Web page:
Kirsten Reviews: The City Stained Red by Sam Sykes

, by Kt Clapsadl

The City Stained Red by Sam Sykes
Bring Down Heaven #1

Long before he was sent to hell, the Aeon known as Khoth-Kapira was the closest thing to a living god the world had ever known. Possessed of a vast intellect, he pioneered many of the wonders that persist in the world that lingered long after he was banished. Nearly every fragment of medical, economic and technological progress that the mortal races enjoyed could be traced back to him. But with his wonders came cruelty beyond measure: industrialized slavery, horrifying experimentations and a rage that would eventually force the world to bow to him.

Now, as Khoth-Kapira stirs the world begins to shudder with disasters yet to come.The epicenter is the city of Cier'Djaal. A religious war between two unstoppable military juggernauts begins to brew. The racial fury among many peoples of the world is about to explode. Demons begin to pour from the shadows at the head of a vicious cult worshipping dark powers.

And Lenk finds himself in the middle once more, his fate and the fate of Khoth-Kapira interlinked as the demon attempts to convince him of his earnestness.

"Your world is breaking around you," He Who Makes says, "let me fix it. Let me help you. Let me out."

The City Stained Red by Sam Sykes is the first book in his Bring Down Heaven trilogy, and from the first pages, readers step into an adventure winding down, or so the main characters believe.

The story picks up as a group of adventurers attempt to enter the city of Cir’Djaal in order to obtain money they are owed. The premise seems fairly simple from the outset, but as with any such characters, things quickly go sideways, and they find themselves in the middle of a foot war, and political power struggles.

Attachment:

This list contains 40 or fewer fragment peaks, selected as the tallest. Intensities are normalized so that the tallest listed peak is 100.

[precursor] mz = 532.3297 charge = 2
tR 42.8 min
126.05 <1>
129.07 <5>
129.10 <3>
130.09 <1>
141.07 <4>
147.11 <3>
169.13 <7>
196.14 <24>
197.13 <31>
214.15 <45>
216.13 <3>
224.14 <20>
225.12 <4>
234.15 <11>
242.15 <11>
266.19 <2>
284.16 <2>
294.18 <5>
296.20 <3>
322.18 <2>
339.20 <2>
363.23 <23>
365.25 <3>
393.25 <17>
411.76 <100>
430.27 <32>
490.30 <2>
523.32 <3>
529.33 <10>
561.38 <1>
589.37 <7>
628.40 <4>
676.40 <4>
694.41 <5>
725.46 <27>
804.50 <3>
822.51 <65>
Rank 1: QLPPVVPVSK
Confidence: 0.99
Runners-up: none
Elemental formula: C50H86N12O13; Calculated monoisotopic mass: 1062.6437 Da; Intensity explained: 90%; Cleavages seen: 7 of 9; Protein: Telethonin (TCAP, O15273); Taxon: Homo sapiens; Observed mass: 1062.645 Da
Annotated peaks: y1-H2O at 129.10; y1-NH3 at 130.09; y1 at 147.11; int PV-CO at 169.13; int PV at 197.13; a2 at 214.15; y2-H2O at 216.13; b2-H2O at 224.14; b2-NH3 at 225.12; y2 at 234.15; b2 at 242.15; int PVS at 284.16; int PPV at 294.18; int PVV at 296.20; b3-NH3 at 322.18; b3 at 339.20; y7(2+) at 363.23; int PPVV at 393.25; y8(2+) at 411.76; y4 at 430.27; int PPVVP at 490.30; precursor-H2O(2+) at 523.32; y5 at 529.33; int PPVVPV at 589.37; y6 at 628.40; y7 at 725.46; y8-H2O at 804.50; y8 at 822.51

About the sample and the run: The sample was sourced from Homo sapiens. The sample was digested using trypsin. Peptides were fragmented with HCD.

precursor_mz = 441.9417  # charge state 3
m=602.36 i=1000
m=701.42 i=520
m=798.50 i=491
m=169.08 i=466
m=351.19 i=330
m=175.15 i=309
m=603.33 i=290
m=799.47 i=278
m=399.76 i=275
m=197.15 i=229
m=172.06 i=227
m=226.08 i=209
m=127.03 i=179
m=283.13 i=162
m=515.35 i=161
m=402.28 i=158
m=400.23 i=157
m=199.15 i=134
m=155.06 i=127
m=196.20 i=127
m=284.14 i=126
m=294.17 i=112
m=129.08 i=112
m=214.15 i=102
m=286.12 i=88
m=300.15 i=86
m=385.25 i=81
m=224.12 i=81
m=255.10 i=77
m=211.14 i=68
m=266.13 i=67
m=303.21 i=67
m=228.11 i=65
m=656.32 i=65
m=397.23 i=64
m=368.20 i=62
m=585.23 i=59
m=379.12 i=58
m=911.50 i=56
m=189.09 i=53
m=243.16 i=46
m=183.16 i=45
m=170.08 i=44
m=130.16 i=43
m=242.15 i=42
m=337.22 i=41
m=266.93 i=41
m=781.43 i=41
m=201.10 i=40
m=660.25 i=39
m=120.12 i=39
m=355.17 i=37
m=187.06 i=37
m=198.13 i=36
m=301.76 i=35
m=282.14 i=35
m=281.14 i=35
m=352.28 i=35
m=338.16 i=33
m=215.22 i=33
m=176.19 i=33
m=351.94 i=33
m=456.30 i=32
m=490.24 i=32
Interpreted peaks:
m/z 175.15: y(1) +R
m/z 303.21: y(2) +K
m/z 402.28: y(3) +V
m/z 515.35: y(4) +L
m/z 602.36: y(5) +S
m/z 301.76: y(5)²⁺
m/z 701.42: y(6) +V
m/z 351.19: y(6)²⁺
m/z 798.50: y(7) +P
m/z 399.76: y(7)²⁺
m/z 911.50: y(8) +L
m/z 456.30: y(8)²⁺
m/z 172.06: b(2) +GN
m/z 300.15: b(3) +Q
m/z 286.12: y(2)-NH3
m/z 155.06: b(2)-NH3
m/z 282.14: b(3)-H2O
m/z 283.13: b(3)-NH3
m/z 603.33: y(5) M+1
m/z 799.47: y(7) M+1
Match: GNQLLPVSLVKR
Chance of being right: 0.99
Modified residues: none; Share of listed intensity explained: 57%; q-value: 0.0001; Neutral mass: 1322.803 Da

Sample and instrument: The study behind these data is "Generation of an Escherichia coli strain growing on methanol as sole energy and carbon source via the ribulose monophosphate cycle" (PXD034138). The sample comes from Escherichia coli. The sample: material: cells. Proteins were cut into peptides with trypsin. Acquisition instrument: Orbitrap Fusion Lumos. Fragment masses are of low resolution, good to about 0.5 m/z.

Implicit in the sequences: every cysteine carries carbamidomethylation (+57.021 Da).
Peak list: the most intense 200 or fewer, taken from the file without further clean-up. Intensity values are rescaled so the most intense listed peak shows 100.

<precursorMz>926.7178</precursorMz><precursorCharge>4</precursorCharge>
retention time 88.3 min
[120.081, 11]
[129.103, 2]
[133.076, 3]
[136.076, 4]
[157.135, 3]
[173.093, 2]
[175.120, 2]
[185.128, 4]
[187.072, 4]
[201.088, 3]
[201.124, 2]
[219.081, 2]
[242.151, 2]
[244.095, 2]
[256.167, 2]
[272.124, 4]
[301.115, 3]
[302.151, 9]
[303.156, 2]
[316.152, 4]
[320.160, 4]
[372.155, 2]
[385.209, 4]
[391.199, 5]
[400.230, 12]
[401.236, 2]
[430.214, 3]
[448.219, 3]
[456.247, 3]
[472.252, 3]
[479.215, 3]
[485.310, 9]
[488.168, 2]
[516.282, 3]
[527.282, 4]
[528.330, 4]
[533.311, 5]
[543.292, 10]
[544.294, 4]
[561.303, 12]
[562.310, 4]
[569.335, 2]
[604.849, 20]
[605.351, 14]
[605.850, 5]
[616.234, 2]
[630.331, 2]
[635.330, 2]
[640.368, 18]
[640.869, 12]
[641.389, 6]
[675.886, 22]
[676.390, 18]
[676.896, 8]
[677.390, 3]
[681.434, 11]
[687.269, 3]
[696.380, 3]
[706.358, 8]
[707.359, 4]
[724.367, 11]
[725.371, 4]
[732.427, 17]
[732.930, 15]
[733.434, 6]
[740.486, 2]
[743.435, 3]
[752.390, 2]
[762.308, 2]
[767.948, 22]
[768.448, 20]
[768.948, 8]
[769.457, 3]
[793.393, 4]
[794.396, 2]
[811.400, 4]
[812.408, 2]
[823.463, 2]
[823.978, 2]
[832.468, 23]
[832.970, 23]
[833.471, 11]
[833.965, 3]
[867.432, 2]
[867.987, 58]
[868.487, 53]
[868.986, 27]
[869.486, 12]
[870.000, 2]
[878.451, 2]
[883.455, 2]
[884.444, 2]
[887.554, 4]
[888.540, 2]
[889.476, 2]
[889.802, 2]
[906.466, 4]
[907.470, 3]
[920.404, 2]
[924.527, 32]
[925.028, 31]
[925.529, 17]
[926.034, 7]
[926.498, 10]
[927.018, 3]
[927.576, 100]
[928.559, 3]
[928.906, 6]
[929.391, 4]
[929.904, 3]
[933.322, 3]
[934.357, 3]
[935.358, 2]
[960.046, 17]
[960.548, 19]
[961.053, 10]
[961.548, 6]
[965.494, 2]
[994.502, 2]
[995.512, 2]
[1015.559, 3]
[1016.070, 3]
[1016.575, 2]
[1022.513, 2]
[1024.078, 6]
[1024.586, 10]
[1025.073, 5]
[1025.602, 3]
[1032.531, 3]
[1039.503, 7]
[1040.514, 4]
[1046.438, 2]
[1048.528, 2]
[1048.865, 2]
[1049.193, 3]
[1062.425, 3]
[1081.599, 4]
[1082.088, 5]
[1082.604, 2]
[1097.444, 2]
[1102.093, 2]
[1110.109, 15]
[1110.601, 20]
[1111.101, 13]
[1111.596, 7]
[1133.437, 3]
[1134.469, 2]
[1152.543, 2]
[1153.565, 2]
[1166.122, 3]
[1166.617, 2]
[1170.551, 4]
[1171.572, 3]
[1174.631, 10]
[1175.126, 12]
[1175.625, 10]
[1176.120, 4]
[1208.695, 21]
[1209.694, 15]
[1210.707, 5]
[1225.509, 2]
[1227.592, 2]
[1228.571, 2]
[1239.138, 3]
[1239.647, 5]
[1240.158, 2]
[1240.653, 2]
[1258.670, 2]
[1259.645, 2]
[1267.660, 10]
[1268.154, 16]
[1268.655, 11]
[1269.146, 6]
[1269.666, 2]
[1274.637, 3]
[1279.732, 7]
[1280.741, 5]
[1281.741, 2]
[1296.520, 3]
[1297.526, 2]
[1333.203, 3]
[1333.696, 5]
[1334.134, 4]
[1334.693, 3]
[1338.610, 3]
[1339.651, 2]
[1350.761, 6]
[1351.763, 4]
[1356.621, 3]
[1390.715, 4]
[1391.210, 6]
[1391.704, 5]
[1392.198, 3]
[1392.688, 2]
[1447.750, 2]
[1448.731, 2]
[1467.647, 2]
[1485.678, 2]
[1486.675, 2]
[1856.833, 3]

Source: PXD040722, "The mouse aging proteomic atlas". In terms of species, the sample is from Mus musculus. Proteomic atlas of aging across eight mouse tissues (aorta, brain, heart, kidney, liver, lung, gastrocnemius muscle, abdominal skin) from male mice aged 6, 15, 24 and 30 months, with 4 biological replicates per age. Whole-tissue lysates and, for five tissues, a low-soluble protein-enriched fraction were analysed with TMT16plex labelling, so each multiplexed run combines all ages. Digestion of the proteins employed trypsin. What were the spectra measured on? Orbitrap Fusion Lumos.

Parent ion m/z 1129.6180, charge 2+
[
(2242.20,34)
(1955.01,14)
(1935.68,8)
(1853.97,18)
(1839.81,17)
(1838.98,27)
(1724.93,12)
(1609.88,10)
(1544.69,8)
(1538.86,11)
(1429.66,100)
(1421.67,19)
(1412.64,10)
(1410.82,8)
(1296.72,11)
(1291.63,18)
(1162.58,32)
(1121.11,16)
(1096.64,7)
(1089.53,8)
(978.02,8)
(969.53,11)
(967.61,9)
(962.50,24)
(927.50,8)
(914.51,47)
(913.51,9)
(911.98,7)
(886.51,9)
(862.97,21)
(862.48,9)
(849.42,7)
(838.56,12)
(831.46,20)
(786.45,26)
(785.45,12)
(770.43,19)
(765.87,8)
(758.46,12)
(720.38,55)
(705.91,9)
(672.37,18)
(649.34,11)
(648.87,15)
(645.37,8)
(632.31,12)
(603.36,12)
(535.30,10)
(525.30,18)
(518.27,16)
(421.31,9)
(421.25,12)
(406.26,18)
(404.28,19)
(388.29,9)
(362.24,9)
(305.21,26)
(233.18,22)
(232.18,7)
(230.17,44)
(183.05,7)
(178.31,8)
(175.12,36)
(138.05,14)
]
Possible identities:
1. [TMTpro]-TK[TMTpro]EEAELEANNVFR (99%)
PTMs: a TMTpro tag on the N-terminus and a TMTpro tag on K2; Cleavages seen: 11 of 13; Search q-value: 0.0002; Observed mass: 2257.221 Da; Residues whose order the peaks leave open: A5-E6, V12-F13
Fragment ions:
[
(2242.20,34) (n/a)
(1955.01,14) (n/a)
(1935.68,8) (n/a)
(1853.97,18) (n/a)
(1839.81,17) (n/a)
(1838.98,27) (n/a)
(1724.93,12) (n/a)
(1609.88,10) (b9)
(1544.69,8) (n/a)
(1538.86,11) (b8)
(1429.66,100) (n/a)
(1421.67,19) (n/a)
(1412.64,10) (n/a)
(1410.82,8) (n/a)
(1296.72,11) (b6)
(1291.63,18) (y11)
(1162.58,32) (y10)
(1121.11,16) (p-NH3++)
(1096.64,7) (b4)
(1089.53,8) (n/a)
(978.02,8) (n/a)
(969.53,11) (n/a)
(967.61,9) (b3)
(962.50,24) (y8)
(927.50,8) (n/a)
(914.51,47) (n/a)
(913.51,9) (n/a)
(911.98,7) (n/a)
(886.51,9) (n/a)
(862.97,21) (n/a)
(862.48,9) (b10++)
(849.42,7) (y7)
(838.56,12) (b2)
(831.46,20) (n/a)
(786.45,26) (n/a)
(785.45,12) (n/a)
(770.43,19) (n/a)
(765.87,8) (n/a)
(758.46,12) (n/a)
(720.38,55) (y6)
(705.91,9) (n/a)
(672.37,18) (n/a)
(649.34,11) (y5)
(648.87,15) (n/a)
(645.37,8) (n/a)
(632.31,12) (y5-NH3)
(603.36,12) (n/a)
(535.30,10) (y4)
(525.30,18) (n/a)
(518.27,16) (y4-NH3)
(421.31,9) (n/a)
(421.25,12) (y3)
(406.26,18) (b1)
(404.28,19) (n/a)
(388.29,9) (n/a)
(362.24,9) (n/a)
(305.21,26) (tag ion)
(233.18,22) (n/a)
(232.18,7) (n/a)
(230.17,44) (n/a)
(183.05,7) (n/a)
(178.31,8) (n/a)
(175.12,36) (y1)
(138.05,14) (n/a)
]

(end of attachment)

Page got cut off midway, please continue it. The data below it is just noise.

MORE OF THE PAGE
Fair warning, this book throws a lot of characters of varying species, temperaments and histories at the reader very quickly. However, while the plot sprawls over a large landscape, its threads are woven tightly, and it all comes together into much larger picture with the various characters each having their own issues to wrestle with.

The leader is a young man named Lenk, who is only in charge because nobody else wants the job, and most of the time, makes the worst plans. He’d like to stop killing - something which he has a talent for doing very well, and yet would like to preserve his relationship with Kataria, a shict, who is conflicted about her connection with Lenk, as well as her faith. Then there is Dreadaeleon, a young wizard, who would like to prove himself, often at the detriment of others. Denaos is the quintessential rogue, and he’d like to avoid the city more than most of the others. Finally, Gariath is their ‘heavy,’ a dragonman, who protects the other members of the party, and yet struggles with how to reconcile that with his sense of identity. There are a number of secondary characters, some helpful, others decidedly not, and many who have stories worth exploring further.

As the story progresses, the book is divided up into sections, and as circumstances deteriorate, so do the relationships among the adventurers. There are no easy answers to any of the plotlines, and as a rule, everything is terrible, or might be if somebody breathes wrong.

There are a fair number of fantasy books that follow a formula, where the protagonists are all good, or at least the kind of characters you wouldn’t mind meeting in a dark alley. This book departs from this rather spectacularly, as this group is as dangerous to their enemies as they are to their allies, and might rescue someone, or cut them down, depending on their level of emotional instability. Even so, Sykes’ sense of humor comes through strongly, and even though there’s quite a bit of bloodshed, the jokes aren’t in short supply either.

In future books, it would be nice to see the characters stepping away from their own stories a bit more, in order to interact more, beyond fights with one another and their many enemies, and there is definitely plenty of story and its world to explore.
(Received a copy from the publisher)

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